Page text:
-ms-flex-wrap: wrap;
  flex-wrap: wrap;
}

@mixin layout-justify {
  $justify: start, end, center, between, around;
  @each $value in $justify {
    .layout-justify-#{$value} {
      -webkit-justify-content: #{$value};
      -ms-justify-content: #{$value};
      justify-content: #{$value};
    }
  }
}

@mixin flex-basis {
  $widths: 25, 30, 50, auto;
  @each $width in $widths {
    @if $width == auto {
      .layout-width-auto {
        -webkit-flex-basis: $width;
        -ms-flex-basis: $width;
        flex-basis: $width;
      }
    } @else {
      .layout-width-#{$width} {
        -webkit-flex-basis: percentage($width/100);
        -ms-flex-basis: percentage($width/100);
        flex-basis: percentage($width/100);
      }
    }
  }
}

@supports(display: flex){
  @media screen and (min-width: $m) {
    .layout-container {
      @include flexbox();
    }
  }
  @include layout-justify();
  @include flex-basis();
}

After incorporating the assets from the visual direction into the microsite (thanks Jessica Paoli & Dayna Lee), it became clear that SVG line animations were the way to go.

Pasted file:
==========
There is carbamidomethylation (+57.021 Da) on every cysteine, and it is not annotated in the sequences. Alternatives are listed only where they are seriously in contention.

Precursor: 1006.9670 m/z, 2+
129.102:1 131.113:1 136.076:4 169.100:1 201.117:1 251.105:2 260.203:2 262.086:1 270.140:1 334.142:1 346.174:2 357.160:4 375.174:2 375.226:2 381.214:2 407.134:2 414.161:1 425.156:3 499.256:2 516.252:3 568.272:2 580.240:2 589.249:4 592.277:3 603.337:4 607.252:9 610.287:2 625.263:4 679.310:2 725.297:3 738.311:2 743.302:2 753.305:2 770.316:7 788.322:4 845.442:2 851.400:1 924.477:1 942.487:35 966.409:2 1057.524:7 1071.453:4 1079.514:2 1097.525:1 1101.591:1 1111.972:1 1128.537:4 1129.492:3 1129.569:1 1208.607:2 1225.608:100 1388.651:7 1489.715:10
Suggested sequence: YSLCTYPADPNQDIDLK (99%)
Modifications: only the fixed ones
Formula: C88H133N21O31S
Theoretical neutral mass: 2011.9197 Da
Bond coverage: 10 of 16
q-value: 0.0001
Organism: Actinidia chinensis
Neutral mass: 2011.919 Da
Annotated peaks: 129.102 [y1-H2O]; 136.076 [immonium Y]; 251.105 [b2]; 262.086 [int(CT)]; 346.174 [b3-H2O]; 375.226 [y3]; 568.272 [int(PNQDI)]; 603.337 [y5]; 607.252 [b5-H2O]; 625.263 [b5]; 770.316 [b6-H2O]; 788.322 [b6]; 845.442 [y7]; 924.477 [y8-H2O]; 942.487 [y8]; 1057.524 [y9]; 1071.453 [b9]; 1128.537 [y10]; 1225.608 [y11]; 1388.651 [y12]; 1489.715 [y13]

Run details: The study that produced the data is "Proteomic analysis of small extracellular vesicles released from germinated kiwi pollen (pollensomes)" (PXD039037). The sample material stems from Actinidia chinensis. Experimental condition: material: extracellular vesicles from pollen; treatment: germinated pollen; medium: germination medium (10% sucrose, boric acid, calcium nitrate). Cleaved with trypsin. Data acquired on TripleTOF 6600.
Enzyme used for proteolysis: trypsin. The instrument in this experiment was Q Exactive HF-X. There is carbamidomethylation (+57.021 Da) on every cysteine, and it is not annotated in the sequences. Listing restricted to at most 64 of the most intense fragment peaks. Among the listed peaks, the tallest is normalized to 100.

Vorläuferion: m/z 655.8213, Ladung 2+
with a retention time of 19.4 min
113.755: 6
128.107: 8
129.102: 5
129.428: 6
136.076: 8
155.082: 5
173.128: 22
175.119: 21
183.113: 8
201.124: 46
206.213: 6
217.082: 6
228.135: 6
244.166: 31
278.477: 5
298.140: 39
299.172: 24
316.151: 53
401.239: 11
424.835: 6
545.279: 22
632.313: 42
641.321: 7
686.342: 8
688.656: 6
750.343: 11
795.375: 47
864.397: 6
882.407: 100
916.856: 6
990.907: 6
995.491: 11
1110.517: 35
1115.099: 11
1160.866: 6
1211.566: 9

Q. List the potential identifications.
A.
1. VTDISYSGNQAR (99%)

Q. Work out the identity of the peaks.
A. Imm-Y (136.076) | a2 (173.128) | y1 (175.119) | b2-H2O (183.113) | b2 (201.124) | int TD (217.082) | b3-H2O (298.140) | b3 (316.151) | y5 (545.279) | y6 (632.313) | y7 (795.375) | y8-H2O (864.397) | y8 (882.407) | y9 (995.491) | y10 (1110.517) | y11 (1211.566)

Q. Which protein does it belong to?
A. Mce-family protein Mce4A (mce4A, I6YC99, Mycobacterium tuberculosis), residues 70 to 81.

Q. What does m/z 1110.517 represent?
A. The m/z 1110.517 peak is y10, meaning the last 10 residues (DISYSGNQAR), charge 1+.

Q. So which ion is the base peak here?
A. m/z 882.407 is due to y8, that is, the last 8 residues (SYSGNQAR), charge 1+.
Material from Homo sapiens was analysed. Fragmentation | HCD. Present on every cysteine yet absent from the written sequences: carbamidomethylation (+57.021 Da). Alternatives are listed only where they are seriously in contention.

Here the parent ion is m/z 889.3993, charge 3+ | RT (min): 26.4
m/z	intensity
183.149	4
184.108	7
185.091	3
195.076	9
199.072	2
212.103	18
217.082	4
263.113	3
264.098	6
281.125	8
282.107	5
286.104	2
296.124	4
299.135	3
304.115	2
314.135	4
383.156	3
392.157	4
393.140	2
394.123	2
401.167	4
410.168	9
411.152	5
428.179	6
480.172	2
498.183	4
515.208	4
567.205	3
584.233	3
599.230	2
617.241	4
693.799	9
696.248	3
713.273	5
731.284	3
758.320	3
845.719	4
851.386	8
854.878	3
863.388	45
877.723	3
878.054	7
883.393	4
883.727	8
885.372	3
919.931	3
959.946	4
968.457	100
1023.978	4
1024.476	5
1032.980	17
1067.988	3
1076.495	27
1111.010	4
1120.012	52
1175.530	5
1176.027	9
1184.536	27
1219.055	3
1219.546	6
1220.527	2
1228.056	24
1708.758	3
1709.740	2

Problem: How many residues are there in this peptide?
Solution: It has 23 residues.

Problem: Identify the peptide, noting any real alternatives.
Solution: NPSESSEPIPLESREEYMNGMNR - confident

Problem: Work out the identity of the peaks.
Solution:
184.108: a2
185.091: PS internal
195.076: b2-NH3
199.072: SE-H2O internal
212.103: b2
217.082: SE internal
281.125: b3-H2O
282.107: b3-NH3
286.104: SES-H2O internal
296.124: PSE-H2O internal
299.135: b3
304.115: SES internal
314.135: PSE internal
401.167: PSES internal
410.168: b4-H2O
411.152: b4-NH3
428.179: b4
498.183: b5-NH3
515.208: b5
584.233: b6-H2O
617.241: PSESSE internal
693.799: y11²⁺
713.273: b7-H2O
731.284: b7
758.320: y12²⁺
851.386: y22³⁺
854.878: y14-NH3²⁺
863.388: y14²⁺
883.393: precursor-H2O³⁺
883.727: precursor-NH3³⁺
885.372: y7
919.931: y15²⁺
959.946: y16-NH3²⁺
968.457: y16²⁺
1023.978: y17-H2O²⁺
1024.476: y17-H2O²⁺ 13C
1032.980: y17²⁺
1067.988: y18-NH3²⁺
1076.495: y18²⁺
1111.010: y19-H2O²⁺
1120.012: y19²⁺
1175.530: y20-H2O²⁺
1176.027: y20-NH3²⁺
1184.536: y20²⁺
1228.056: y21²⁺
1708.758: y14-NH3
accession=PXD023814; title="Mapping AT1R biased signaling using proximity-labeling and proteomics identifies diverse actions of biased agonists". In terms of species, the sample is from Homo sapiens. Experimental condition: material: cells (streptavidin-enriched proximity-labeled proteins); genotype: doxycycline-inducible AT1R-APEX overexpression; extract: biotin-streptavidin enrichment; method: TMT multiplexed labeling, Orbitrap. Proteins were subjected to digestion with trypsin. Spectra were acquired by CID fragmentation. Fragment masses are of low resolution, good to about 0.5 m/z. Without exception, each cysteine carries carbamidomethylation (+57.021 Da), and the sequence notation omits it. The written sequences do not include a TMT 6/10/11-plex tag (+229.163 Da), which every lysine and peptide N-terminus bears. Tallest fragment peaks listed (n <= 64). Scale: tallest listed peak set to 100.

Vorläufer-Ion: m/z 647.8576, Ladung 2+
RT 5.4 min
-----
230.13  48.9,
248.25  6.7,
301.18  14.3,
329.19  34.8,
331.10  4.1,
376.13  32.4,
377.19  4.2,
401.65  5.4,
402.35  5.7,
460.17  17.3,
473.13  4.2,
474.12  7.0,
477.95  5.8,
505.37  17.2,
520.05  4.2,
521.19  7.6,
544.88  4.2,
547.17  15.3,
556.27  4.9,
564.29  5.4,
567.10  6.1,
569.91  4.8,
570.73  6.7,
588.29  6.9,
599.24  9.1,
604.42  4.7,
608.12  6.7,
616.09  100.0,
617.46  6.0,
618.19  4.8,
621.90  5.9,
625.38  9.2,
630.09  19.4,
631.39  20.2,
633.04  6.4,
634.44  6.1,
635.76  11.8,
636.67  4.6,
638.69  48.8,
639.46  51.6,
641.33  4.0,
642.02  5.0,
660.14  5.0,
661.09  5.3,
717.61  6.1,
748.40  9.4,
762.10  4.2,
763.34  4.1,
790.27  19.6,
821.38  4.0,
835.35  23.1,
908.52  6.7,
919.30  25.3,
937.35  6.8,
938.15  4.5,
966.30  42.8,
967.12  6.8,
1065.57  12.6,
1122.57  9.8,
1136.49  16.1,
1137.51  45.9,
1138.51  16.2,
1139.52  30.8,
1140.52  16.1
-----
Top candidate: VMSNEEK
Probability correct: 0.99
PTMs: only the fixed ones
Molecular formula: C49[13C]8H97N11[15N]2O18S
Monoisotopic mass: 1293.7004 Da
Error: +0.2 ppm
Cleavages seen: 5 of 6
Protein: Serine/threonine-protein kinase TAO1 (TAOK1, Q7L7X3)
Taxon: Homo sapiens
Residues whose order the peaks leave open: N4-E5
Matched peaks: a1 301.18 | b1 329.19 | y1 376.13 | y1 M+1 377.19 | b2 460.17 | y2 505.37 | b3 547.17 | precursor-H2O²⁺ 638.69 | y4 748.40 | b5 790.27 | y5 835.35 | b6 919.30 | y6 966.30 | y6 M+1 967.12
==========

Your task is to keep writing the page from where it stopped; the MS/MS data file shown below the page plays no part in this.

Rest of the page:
Header animation

SVG Line Animation SCSS code


$l: 300;

@keyframes line-offset {
  to { stroke-dashoffset: 0; }
}
.svg-line {
  stroke-dasharray: $l;
  stroke-dashoffset: $l;
  animation: line-offset 1.5s ease forwards 1s;
  &-long {
    animation-timing: 4s; 
    &er {
      animation-timing: 6s;
    }
  }
}

From there, it was just a matter of making small updates and moving content around until we reached a layout everyone was comfortable with.

Things that worked:

  • Updates centralized on a google doc. This has always worked especially well for me as a remote employee, as I know when updates were made and if anyone is currently editing the document. It also keeps these updates from being spread out over multiple channels (Slack, Asana, and email), making it easier to follow. (Thanks Regina!)